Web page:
The World Atlas was our passport to information on the continents. At home it was pure fun to play “find the place” using the Atlas. Students in the upper classes stayed back for extra lessons, if you or your parents felt education was important.
Evening lessons saw us leaving school at six, long after the others had gone home. The group of students from my area walked together, unafraid. It would be dark before we arrived home, but our parents were not worried. Every village child was uder the care of the community, and we trusted the adults around us implicitly.
Of the group of students who were at school with me no one got pregnant while at school. Our education in such matters as sex was nil. Teachers were not armed with the information and neither were our parents, yet we did not experiment. Maybe that happened because we all felt that we belonged, were loved and were protected by all adults.
At school, singing was a critical part of our education. The Principal played the piano and taught singing. He also insisted that we learn at least ten poems for the academic year. I cannot forget poems such as If by Rudyard Kipling, Abou Ben Adem (may his tribe increase), Ode to a Skylark, Lovely Dainty Spanish Needle, Flame Heart. We have summer nor winter, neither autumn nor spring… and many more.
Memory gems were essential to instill values, and some Psalms would be thrown in for choral speaking. Devotions were compulsory and we learnt the hymns though we had no school hymnals. On Friday morning devotions were special, it was time for choruses, and we got to choose. You had to learn a Bible verse (a new one each week), and you also had to say where in the Bible it was found.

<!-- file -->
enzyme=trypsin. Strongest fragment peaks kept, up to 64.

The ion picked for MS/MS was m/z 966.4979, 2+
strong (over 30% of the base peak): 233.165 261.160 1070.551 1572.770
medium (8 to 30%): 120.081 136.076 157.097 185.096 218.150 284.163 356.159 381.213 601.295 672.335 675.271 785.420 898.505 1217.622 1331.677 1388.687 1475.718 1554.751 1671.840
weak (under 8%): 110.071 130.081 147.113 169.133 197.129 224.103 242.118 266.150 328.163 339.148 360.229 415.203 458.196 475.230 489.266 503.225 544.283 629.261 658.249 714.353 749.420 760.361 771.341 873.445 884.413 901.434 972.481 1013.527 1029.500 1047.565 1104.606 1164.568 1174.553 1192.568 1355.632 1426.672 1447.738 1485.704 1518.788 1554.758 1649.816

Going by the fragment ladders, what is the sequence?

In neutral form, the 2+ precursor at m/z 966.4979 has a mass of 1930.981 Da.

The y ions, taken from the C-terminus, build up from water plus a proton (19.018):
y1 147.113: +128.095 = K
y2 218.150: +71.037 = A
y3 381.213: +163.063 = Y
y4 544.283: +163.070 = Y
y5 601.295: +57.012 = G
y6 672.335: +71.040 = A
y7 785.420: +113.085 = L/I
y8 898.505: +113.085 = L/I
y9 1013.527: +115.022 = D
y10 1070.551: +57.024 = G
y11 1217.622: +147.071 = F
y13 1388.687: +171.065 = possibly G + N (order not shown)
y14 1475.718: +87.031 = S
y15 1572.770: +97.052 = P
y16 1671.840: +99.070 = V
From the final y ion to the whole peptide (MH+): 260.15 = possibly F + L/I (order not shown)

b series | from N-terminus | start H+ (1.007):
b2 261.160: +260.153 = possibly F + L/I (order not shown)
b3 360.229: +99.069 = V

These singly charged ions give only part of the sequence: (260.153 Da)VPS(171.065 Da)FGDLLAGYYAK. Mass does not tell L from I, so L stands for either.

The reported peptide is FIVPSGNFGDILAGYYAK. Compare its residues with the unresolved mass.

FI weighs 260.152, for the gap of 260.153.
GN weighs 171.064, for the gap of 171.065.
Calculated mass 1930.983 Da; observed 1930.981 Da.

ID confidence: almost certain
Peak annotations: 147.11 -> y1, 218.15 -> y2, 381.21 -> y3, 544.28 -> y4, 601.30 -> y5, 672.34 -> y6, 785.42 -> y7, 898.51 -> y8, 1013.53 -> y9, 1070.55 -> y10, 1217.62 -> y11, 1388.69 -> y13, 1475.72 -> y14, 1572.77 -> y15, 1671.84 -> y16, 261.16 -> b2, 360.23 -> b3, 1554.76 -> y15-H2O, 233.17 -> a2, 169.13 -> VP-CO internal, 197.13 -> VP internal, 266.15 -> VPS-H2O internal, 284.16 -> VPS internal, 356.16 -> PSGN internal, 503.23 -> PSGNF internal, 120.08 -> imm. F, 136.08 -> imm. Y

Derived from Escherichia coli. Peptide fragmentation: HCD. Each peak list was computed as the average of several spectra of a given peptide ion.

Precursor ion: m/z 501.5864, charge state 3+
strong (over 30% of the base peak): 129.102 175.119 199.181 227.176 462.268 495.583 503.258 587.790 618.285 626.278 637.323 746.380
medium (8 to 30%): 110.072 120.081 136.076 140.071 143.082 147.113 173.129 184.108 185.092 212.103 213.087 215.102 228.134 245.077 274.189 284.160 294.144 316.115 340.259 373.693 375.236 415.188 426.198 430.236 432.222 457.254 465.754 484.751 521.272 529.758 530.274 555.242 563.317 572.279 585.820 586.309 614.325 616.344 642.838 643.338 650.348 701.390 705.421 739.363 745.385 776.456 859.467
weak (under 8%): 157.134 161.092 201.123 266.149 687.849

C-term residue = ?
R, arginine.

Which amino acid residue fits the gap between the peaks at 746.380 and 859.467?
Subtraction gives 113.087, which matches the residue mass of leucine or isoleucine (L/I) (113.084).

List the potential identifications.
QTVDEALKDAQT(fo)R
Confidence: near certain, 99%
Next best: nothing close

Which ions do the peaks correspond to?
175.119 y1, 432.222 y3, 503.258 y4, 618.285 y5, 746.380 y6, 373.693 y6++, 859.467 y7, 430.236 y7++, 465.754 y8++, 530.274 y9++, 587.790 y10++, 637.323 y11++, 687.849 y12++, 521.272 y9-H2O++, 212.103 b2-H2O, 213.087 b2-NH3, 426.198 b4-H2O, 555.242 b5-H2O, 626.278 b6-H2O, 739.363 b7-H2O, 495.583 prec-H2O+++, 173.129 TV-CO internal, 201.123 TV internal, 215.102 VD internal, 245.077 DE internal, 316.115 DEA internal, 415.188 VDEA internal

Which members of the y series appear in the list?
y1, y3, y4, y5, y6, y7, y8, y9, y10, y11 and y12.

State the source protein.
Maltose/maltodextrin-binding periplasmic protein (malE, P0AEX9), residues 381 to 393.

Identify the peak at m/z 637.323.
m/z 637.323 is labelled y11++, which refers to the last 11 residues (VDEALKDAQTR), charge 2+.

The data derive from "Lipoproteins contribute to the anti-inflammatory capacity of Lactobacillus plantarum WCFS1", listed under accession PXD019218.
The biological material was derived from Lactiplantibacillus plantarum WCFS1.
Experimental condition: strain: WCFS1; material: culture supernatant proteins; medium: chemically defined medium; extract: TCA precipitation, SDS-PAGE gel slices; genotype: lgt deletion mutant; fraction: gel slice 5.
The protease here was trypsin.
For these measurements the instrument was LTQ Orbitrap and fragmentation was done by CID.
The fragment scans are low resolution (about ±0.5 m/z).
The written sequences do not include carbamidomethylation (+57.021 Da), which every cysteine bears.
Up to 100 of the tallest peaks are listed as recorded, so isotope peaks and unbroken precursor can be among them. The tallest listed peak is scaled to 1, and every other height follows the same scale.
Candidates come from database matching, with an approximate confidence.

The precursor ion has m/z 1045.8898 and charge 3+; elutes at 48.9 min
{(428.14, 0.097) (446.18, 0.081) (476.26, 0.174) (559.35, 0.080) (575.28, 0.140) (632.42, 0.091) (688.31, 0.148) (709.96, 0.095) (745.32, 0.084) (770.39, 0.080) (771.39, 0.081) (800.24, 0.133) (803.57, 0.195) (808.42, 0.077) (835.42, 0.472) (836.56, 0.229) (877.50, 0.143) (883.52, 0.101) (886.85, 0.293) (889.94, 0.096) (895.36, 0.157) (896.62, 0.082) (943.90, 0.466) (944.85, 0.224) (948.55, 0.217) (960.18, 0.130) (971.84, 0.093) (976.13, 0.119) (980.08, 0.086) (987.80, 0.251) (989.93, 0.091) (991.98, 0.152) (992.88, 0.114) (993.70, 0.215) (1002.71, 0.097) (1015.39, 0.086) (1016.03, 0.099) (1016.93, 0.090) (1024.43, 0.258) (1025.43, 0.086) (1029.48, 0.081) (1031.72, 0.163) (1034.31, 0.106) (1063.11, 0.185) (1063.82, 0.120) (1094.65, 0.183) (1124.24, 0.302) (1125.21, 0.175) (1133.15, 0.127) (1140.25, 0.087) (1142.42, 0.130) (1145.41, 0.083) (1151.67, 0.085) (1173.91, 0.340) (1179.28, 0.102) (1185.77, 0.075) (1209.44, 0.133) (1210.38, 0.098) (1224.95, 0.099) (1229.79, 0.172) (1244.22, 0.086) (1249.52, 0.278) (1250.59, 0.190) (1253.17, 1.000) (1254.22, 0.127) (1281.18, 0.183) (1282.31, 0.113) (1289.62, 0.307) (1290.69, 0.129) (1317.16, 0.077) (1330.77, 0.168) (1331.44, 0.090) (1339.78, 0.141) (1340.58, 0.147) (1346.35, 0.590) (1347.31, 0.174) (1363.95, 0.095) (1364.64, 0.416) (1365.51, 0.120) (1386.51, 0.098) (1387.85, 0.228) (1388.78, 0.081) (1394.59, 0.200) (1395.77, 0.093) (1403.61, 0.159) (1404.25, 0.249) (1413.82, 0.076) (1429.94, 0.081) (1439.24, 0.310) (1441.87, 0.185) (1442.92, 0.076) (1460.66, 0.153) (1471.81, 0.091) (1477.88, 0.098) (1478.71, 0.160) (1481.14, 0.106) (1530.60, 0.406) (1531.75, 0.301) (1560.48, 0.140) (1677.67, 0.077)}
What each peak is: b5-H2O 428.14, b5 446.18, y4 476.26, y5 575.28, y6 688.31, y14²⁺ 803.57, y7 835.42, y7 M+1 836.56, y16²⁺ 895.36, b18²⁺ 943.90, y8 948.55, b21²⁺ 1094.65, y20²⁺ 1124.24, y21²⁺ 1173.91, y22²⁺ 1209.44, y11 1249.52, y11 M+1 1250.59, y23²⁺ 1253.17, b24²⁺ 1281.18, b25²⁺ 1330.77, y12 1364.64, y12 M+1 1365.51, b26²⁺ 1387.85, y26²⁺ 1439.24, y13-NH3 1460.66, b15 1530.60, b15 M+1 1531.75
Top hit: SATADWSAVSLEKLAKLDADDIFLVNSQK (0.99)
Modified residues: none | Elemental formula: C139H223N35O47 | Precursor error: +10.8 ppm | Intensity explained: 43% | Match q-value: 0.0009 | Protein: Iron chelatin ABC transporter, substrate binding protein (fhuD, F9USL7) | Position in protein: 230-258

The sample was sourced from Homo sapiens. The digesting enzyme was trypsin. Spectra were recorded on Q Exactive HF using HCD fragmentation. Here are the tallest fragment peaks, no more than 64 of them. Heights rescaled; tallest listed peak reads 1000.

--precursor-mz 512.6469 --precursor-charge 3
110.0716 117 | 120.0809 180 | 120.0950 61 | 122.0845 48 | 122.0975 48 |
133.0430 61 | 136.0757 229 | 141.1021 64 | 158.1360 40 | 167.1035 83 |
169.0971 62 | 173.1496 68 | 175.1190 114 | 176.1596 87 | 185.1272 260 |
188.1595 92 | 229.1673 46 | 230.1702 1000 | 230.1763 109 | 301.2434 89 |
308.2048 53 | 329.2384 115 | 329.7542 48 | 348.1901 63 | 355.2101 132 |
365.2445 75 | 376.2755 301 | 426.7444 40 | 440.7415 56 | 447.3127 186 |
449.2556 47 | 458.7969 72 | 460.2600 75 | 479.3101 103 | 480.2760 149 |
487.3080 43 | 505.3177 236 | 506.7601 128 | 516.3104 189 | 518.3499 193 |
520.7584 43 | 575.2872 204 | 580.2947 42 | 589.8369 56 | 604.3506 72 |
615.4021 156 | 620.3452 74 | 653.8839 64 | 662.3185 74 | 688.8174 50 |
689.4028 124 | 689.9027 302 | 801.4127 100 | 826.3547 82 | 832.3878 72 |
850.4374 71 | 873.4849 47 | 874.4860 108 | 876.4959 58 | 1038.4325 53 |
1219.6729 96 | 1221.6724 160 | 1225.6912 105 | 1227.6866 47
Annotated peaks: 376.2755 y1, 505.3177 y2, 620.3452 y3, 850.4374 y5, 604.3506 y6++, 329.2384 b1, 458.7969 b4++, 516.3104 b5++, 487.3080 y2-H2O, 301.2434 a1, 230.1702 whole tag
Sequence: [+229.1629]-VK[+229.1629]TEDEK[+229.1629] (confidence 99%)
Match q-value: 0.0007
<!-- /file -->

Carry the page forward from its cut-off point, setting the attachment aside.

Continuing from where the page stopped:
As we became teenagers our pride and joy was keeping our clothes clean. Uniform materials were made from pure cotton fabric. If we could keep our white blouses clean for four days that was the source of our pride. If we could sit on our pleats for the entire day without crushing them, that was excellent. The aim was to return home looking exactly as we did when we left. If we could make crocheted doilies, make pantry towels, sew our own uniforms, launder them, keep our shoes clean and hair neat we felt great. If we studied and achieved everyone was happy.
We made sure that we behaved ourselves and worked hard to avoid the strap. If you got corporal punishment at school for work you wouldn’t dare tell your parents, worse if it was for misconduct. The entire village was in charge of our conduct, so stepping out of line was not an option, for your parents were sure to be informed. You could not afford to embarrass your parents, and if you tripped, the punishment would be swift, sure and severe. For those of us who received corporal punishment, I can’t say that it damaged any of us. It is just that over the years I have found other ways to instill discipline. To say we were damaged emotionally I really do not think so.
We wanted to succeed; we were motivated by parents, community and by our own desire to do something constructive with our lives. We did not have many creature comforts, but the word bored was not in our repertoire. To this day I do not know what it is to be bored. These young people today have so much, yet they are always complaining of boredom.
In my opinion it is a multiplicity of issues that push people into barbaric behaviours. Personality, genes and environment make a deadly cocktail if they are all negative. It is a complex problem, with no easy answers. All I can say is if you look at a classroom where students knows the rules, where the teacher has high expectations for the students, where the students respect the rules and know the consequences if they deviate, if they know that the rules and consequences apply to everyone, that no child in the class are treated differently, where building self-worth and esteem is for all students, where everyone is commended for good work, where the student is not blamed while innocent, where all books are marked, where there is no putdown or dissing, where students are kept on task, the students will learn, and much of their motivation will come from within.
Not everyone will achieve at the same rate but everyone can feel a sense of achievement. That is how citizens in a country need to feel. How many of them feel a sense of justice today?